Editorial: Carbon- and Inorganic-Based Nanostructures for Energy Applications
- 1Department of Chemistry, NIS (Nanostructured Interfaces and Surfaces) Interdepartmental Centre and INSTM Centro di Riferimento, University of Turin, Turin, Italy
- 2Photonics and Energy Research Laboratory, Department of Chemistry, The University of Texas Rio Grande Valley, Edinburg, TX, United States
- 3Department of Chemistry, Illinois Institute of Technology, Chicago, IL, United States
- 4Department of Physics, The University of Texas at Arlington, Arlington, TX, United States
Editorial on the Research Topic
Carbon- and Inorganic-Based Nanostructures for Energy Applications
The transition from fossil fuels to sustainable energy sources needs more efficient materials and improved technologies. Traditional materials (either pristine or combined to form composites) are restricted by their low efficiency, low performance, short durability, environmental issues, high production costs, and narrow spectrum of applications. In recent years, the research in the field of materials for energy applications has been very active as documented by the number of scientific contributions that is trending with exponential growth (Figure 1A).
FIGURE 1. Number of documents (keywords: Energy AND Materials, source: Scopus) published in the last 30 years (A); Subject areas of scientific contributions dedicated to energy materials (B).
Furthermore, from a subject area standpoint, the field of “energy materials” is very broad and its relevant research is a multidisciplinary and multifaceted activity. For example, the subject area can range from the materials for nuclear reactors harnessing nuclear energy to the materials for chemical energy storage. Even, the safety materials for energy technologies can also be considered as “energy materials.” Consequently, an issue on “energy materials” may include basic and fundamental scientific studies to more applicative contributions, which are comprised in a wide variety of applications (Figure 1B).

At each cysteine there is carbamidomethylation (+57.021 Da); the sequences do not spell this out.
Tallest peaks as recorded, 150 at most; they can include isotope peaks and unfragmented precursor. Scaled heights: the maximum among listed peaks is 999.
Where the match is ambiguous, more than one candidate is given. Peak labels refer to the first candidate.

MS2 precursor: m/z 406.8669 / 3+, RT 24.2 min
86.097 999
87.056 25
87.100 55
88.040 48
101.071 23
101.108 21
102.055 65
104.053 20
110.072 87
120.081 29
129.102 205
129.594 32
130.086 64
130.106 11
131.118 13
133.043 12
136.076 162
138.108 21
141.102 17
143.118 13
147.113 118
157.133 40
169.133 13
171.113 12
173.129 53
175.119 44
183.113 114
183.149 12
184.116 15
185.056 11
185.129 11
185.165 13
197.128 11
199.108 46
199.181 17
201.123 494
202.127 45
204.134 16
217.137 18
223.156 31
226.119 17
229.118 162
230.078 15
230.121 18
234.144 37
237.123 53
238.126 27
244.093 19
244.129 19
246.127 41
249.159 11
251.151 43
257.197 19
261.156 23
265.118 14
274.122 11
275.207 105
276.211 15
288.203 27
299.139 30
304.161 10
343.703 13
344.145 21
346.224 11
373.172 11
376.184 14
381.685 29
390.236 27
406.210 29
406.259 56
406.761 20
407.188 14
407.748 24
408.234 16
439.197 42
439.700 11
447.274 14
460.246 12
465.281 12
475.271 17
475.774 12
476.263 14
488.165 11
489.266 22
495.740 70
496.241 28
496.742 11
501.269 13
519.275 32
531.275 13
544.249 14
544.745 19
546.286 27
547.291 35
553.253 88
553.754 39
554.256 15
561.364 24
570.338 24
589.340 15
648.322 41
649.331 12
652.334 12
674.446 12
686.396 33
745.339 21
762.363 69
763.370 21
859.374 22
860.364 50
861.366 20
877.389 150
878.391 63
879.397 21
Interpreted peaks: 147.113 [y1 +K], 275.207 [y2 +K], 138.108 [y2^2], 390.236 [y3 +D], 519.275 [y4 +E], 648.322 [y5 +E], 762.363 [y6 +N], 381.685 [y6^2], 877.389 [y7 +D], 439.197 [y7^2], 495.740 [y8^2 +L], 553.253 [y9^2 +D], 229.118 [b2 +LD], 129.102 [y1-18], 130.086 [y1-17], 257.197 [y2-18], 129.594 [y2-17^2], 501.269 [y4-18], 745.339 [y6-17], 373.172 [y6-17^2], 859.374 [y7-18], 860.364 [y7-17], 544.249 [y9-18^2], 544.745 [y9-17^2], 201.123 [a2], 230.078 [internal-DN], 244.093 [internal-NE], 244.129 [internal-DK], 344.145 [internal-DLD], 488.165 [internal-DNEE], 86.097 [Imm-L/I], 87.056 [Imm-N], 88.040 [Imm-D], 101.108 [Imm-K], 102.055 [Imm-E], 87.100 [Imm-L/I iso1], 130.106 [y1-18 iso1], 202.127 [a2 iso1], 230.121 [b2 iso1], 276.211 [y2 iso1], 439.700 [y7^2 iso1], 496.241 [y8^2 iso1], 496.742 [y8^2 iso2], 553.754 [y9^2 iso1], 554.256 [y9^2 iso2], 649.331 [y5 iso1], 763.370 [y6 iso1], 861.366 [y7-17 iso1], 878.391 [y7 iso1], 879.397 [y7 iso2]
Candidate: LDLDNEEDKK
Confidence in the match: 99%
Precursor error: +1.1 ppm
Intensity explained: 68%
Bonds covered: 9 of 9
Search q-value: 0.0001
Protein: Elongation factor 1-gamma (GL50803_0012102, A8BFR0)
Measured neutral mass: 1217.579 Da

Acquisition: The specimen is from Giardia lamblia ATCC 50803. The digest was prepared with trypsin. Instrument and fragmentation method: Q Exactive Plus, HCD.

For this reason, it is quite difficult to provide a complete overview over the materials for energy. From the operational point of view, materials for energy conversion, transport and storage are typically included. Topics are manifold, multifaceted, and sometimes very diverse. For example, the field of the electrical energy storage is very far from fuel storage. In any case, a very wide and transversal viewpoint in a specific field can make available a remarkable innovation. As a rule, a look must always be directed towards new materials, fabricated experimentally (Uddin et al., 2014), or predicted theoretically (Sarker et al., 2013) and their properties (Zhang et al., 2019). For example, very recently the concept that uses the earth as a heat source and the night sky as a heat sink, known as thermoradiative photovoltaics, has been illustrated (Raman et al., 2019; Deppe and Munday, 2020). Materials for such devices will need a strong absorption and emission in the thermal radiation range, enough transparency to permit optical access to the night sky. Such materials have the potential to revolutionize the photovoltaics technology. Another look must always be oriented towards new characterization techniques and innovative investigation methods. For example, in the specific field of lithium (Li)-ion batteries, the machine learning assisted statistical analysis together with experiment-informed mathematical modelling have been shown very recently by Jiang et al. (2020). The authors have correlated the degree of particle detachment cathodes with the charging rate and particle sizes. Alternatively, X-ray nano-computed tomography dual-scan superimposition technique has been adopted by (Lu et al., 2020) to shed light on microstructural heterogeneities. The method has the potential to determine how the performance of the Li-ion batteries is affected under high rate conditions.